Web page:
My family quickly recognized I could pick a restaurant and navigate the streets of Paris at the same time. My sister would get lost in the architecture. My father had to read every single sign that wasn’t in English; no sign is in English in Paris. My mother just wanted to eat. It was like leading a circus. Keep one from walking ahead. Keep another from stopping. Reassure one that food was just around the corner, when you weren’t sure food was just around the corner, but if not this one then definitely the next. I digress. My family is beautiful. I will never know how we managed to get a table reserved for four at the offshoot, alleyway, cobblestoned entrance of a fish market in Paris cream, chocolate  cobblestoned entrance of a fish market in Paris for Christmas day. But we did. 

My mother knew the word for chicken in French and ordered. My father settled for the Chef’s Choice Meal for simplicity. My sister was left bewildered, but chose what she thought would be steak. I simply ordered the choice fish. My father ended up with a sausage starter, which my mother fondly approved. We also shared a sample of Escargot. The shells are hard to grasp, but keep the juices of the meat inside. It was lightly salty, tinge of lemon/lime acidity, but spiced with herbs such as basil. If it cost less than €9 for 6 tiny shells, I would eat them for every meal. The main courses arrived in a flurry. My father’s turned out to be scallions. My sister’s was not steak of beef, but steak of pork. My mother’s chicken was a thigh, wing, and leg with lots of potatoes. I got a whole fish. 

We laughed. I snapped incognito photos of our food. My mother had already begun eating. I had to work the small bones from my fish. My sister easily cut her steak into sizable samples for my mother. My father let her have two of his four scallions. She even tried a bit of my fish. Halfway through our meal, her fork lay beside her plate. Her russet potatoes lay helpless on her plate. We helped them find hungrier mouths. She never finished her chicken.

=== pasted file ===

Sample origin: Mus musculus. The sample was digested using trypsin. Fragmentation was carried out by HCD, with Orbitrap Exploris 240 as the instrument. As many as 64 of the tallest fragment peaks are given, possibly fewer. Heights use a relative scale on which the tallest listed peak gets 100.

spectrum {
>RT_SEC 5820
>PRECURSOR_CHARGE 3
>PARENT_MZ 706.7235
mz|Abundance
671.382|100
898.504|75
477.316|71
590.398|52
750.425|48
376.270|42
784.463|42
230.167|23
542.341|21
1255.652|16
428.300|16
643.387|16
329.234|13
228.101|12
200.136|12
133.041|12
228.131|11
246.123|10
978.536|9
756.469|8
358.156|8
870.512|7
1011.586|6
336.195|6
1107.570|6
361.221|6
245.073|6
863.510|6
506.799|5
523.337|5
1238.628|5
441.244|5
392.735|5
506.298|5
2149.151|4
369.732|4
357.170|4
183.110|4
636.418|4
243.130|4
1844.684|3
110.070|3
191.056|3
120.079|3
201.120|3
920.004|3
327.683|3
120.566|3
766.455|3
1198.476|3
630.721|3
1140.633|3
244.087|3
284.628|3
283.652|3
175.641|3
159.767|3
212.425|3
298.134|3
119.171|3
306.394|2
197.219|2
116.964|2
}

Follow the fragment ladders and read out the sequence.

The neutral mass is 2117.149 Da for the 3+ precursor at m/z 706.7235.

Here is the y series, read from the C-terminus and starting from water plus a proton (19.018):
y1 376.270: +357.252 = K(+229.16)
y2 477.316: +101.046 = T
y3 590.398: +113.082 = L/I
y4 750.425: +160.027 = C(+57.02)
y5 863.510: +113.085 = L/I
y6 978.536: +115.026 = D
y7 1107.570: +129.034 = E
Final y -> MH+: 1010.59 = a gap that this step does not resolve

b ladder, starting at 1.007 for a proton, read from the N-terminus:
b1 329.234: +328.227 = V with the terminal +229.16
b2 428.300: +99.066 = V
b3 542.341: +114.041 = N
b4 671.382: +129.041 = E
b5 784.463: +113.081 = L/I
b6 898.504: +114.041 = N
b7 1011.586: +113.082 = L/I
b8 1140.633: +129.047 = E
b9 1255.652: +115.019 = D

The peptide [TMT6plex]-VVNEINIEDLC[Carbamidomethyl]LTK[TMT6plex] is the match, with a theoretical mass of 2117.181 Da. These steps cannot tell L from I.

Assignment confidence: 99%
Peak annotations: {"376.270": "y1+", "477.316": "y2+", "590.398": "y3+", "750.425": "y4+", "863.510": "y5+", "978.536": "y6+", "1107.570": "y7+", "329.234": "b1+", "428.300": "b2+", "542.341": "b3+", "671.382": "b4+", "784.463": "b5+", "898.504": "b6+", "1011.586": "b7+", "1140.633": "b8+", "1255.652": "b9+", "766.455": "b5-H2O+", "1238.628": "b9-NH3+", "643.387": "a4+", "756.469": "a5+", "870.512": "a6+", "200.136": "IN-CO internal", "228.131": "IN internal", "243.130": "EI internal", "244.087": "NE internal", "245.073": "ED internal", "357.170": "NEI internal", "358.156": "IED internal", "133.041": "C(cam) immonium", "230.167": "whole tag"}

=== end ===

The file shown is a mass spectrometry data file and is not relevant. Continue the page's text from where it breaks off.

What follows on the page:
My sister and I crashed into our hotel room. We walked from Notre Dame in the 1st arrondissement to the restaurant in the 9th and our hotel even further. On the nightstand was a small box of macaroons. Thank you for choosing us, and we hope you enjoy the rest of our stay. Happy Christmas! We knocked on our parents’ door to see if they had gotten any. There was no reply. My sister frowned and titled her head. I beckoned her to follow down the four flights of stairs to the ground floor. There sat my mother and father, in the nook of a lounge area. My mother sat nibbling from a bag of almonds and drinking the complimentary espresso machine coffee. My father laughing at her. Why not? We had just eaten at one of the best restaurants in France. Here she was eating Blue Diamond almonds and drinking watered down espresso. She said she was cold. That didn’t explain the almonds. It didn’t need to. 

Paris was full of connoisseurs, specialty coffees, and exquisite gourmand delicacies. My mother was a woman of expensive tastes, but practical expenses.  She did not need to spend money to enjoy Paris. She spent time. Outside time was spent to warming her. My sister would rub her shoulders to generate heat. My father never let go of her hand. Inside time was huddled as far away from the cold weather as possible. I made her Café Allongé with extra hot water and sat with her in museum cafes. We would watch my father and sister argue. My sister only posed for me. My father never relinquished the family camera. We watched as they went from dictation–go and stand over there–to frustration—your pictures are always terrible–and reconciliation—do you want a coffee, later? Pose. Coffee warms the body. Laughter warms the heart. & we always know how to best keep warm. 

About the Author

Lauryn Ash earned a B.A. in English and Creative Writing at The University of Iowa.

This column was originally published on Niche’s website on February 7th, 2013.